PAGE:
In the last tutorial, we looked at the slash and spread method of dart manipulation, and transferred the underarm dart to the neck. In this tutorial, I will teach you how to pivot darts, which is a faster dart manipulation method, but comes with it’s own risks. (Scroll to the bottom of the page for the video tutorial!)
When pivoting darts it is super important that you work methodically and slowly.
The slash and spread method of dart manipulation that we looked at last week is destructive, in that when you cut into the pattern, you are ‘destroying’ it, which is why we created a copy of the original first. For this reason, the pivoting of darts is better, because you can work with as many versions of a traced copy as you wish and as no cutting of the pattern takes place, nothing is destroyed.
I love pivoting darts because it is fun, creative and a great (speedy) way to make sewing patterns more unique to me.
Note: Some of the links in this post are affiliate links, which means I may receive a commission if you make a purchase at no further cost to you.
Reasons To Pivot Darts
You may be wondering why you would even want to pivot darts – and the reasons are fourfold!
- To move one dart to a new place on a sewing pattern
- To separate one large dart into several smaller darts
- To distribute the fabric suppression in a dart into tucks, pleats or gathers
- To add style lines to pattern and eliminate darts either partially or fully
Tools For Pivoting Darts
The tools needed for pivoting darts on sewing patterns are:
- Pattern making paper
- Hard pencil
- Coloured pencils
- Pattern master or fashion ruler
- Paper scissors
- Tape measure
- Masking tape (the non-tacky option)
- Glue stick
- Tracing wheel
- Cutting mat
Pivoting Darts – The Process!
Start by tracing off the one section of the bodice. Starting at the bust point, I traced clockwise along:
- The bottom dart leg
- Around the armhole
- Down the side seam
- Across to centre front
- Up centre front
- Around the neckline
- Down to the bust point to connect the section
Next up, place your awl on the bust point with one hand (you may want to add a cutting matt below the pattern paper first, so as to not mark your worktable) and then using your other hand, slowly pivot the top piece of pattern paper around until the bottom dart leg is laying over the top dart leg.
This is how the dart should look – closed! Keep the pattern paper pieces in place with a weight of some sort prevent the top layer shifting.
Grab your pencil (preferably a hard pencil like an H2 or H3) and a pattern master, and trace around the top section of the bodice in an anticlockwise direction:
- Up the remaining armhole section
- Along the shoulder
- Down around the neckline
- Down to the bust point
I’ve then traced over this line with an orange pen to highlight it better, and also indicated which direction the dart should be trued.
Here’s a reminder of what the original pattern piece looked like before we transferred the dart from the underarm to the neckline.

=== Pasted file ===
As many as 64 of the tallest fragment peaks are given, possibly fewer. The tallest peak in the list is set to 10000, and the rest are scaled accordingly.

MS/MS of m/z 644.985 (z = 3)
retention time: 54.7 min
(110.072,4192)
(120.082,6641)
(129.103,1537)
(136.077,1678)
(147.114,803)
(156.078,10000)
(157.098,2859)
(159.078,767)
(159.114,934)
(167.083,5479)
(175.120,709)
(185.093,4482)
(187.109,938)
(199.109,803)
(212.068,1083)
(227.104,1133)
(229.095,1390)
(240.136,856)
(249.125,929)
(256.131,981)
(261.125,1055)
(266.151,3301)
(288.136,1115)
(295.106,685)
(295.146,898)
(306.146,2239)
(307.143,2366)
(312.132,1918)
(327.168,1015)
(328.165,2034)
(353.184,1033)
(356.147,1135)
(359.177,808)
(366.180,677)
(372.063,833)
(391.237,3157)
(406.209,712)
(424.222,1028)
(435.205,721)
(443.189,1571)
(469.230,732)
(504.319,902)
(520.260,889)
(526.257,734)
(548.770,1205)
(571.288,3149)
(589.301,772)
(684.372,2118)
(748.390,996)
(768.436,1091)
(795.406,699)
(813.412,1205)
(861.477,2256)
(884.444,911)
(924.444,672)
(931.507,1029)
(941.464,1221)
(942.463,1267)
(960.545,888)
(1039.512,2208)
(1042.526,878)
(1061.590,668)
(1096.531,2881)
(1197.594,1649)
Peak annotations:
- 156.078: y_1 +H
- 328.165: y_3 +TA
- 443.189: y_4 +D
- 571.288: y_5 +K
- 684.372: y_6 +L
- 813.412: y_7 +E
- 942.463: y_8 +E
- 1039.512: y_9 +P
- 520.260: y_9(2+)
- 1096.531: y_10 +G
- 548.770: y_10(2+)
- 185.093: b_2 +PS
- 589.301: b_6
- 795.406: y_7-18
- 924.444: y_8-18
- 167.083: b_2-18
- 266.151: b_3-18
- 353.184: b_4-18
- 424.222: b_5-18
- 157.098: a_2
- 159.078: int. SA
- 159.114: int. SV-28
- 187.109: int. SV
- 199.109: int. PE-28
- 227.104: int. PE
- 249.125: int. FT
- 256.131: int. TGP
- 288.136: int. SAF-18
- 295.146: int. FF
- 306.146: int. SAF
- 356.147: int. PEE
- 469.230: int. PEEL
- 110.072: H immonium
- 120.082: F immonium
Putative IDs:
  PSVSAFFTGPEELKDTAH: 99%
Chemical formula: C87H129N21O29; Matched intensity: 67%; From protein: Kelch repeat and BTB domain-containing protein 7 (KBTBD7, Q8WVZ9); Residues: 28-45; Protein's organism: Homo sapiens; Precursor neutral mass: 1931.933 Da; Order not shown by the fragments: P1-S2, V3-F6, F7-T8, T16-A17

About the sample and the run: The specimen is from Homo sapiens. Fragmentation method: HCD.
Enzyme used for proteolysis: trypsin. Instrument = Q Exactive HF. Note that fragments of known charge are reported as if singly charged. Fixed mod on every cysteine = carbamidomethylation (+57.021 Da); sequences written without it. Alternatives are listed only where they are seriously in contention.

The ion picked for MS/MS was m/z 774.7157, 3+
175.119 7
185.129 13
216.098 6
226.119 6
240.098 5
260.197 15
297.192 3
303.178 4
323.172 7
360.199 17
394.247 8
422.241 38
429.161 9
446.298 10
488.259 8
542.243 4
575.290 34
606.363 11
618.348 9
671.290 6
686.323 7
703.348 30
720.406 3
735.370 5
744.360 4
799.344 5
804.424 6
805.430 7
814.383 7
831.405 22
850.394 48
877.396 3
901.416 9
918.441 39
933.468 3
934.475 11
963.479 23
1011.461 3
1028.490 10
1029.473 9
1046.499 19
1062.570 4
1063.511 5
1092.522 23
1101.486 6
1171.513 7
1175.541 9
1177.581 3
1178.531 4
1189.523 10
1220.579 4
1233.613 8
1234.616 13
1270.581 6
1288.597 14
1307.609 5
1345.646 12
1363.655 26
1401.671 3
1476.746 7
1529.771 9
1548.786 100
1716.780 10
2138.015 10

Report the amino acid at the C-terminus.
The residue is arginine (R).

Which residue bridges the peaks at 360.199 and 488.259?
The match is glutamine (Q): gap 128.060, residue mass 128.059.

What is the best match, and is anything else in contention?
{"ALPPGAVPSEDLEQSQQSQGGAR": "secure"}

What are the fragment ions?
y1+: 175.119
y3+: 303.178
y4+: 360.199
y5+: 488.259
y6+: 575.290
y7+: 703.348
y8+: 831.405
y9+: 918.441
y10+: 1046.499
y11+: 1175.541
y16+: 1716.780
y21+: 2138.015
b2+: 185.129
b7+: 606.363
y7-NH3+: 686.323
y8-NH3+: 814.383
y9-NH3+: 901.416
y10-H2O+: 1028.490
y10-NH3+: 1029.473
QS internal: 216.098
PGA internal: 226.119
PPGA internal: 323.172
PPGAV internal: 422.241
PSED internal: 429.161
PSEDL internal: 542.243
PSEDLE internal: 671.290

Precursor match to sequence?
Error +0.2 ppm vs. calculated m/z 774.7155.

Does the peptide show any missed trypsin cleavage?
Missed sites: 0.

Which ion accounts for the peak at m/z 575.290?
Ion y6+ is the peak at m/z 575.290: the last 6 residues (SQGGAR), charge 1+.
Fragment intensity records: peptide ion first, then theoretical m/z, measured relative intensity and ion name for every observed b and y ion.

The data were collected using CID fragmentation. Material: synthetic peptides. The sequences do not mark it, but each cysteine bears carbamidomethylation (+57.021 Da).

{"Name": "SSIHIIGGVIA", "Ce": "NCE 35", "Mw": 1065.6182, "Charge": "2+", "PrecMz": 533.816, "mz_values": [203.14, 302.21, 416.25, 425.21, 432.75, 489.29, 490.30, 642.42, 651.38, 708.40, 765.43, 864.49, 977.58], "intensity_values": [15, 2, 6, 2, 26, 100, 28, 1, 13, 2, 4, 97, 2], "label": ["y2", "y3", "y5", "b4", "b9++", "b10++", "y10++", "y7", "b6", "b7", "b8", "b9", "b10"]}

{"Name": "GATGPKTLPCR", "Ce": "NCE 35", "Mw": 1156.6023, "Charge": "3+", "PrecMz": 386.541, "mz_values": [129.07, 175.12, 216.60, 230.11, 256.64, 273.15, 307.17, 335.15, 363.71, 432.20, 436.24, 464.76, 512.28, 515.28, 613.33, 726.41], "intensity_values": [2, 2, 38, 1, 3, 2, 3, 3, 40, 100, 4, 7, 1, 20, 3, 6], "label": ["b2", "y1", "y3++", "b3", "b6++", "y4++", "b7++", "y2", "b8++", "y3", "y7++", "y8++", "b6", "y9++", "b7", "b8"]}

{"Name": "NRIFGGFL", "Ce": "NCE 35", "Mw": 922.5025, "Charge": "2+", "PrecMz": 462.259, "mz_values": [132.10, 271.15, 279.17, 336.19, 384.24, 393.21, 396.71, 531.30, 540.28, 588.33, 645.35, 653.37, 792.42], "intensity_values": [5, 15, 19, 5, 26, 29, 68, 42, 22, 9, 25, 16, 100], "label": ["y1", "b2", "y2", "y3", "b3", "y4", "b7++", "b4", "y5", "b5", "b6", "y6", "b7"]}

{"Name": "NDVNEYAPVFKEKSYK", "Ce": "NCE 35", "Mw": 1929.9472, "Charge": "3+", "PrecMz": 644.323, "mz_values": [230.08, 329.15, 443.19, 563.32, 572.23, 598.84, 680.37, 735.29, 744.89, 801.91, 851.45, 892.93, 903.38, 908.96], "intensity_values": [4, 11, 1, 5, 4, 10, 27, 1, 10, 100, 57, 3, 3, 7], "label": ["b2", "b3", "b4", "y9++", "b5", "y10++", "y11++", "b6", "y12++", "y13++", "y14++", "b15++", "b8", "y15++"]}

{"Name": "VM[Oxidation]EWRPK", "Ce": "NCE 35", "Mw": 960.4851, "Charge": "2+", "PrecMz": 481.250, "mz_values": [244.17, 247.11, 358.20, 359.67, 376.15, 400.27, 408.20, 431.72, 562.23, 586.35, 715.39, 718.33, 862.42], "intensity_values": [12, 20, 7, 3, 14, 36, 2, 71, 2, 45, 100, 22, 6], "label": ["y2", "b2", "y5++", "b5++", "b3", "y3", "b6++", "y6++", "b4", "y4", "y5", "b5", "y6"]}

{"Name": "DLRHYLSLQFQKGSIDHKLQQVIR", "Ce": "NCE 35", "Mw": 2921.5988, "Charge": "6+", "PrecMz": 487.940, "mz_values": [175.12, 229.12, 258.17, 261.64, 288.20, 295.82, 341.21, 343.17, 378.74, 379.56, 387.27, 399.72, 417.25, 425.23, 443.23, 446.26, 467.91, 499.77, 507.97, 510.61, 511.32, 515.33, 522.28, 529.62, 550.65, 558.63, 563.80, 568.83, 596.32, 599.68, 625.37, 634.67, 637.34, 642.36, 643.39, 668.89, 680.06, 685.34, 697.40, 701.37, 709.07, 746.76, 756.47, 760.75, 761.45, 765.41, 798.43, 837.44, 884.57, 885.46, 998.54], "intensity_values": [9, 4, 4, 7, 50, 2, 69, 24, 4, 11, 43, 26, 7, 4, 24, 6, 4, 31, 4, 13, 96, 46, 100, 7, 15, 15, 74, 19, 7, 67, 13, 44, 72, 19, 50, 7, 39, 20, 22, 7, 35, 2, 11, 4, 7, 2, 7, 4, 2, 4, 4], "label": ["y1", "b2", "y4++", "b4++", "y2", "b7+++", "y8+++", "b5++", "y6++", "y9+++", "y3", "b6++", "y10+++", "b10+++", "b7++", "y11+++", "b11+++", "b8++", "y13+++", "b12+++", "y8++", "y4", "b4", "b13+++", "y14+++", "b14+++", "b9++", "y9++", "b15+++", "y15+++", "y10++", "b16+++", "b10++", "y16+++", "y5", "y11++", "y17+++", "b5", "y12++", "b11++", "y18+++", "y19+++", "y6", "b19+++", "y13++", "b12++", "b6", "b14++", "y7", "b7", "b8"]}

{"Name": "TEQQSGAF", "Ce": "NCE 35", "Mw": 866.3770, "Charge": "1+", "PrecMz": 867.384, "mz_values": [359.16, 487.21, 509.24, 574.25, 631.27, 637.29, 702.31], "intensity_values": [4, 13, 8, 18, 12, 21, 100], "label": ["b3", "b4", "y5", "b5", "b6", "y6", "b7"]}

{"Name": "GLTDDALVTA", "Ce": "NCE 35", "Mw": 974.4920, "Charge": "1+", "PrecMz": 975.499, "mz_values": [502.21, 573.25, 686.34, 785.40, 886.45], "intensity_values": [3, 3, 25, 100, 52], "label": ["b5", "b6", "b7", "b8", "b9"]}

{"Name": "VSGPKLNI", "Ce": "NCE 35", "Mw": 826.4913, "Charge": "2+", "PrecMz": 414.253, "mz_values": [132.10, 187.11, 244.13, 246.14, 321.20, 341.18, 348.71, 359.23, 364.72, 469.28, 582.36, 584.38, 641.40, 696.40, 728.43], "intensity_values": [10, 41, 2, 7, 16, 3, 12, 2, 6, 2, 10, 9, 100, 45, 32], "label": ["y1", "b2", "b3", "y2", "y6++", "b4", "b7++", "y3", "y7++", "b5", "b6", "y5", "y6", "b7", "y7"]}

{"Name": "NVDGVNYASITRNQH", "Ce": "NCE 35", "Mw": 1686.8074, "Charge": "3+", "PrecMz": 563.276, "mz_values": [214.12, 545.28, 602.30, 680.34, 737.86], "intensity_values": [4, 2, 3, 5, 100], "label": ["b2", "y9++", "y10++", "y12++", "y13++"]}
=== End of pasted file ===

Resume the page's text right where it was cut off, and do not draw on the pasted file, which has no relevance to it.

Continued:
We now need to true the dart. What do I mean by this? We need to make sure that when the new dart is closed, both dart legs are equal in length and that the seam allowance is correct when the dart is pressed towards the centre.
Start by creating a fold on the dart leg nearest centre front, then bring it over to meet the second dart leg – move in the direction of the arrow as this will create the dart in a way that the fold is towards the centre front!
Pin the dart to hold it in place. Notice how the paper no longer lies flat, but has shape to it now the dart is secured in place! You should find that both darts meet at the neckline in the same place! Now, grab your tracing wheel!
Run the tracing wheel along the line to create a mark through all the layers. Again, make sure you’re doing this on something that can absorb the pin pricks of your tracing wheel without damage – a cutting matt always works well!
Remove the pin and open up the dart. Notice how the seam allowance for the dart is curved and not straight? This is good!
Now, grab your pencil (in my case pen) and mark in both the stitch line and the seam allowance line, following the pin-prick traced line!
That’s it! Your first attempt at transferring a dart using the pivoting method of dart manipulation is complete!
Below is how the two pieces look placed on top of each other. If these were both sewn up in calico, they would fit exactly the same – the fabric suppression is exactly the same, we simple transferred it around the bodice by transferring the dart.
Video Tutorial Of Dart Manipulation Techniques: The Pivot Method!
Dart Manipulation Series
The next post to come will look at contour darts, followed by a tutorial on how to sew darts!
You can also learn more about dart manipulation in my online course Drape & Contour for Beginners!
Eve Tokens (aka The Creative Curator) is a fashion designer, creative pattern cutter and sewing pattern designer.
Eve graduated with a 2:1 in Fashion Design from the University of The Creative Arts in the UK, has a BTEC diploma in Creative Pattern Cutting, a Foundation Degree in Art & Design from Wimbledon College of Art and gained extensive experience in the fashion industry by interning and freelancing for London based fashion brands – Hardy Amies, Roland Mouret, Peter Pilotto and others.
As well as running her own small sustainable fashion brand, Eve has more than 25 years experience sewing and making clothes for herself and family members.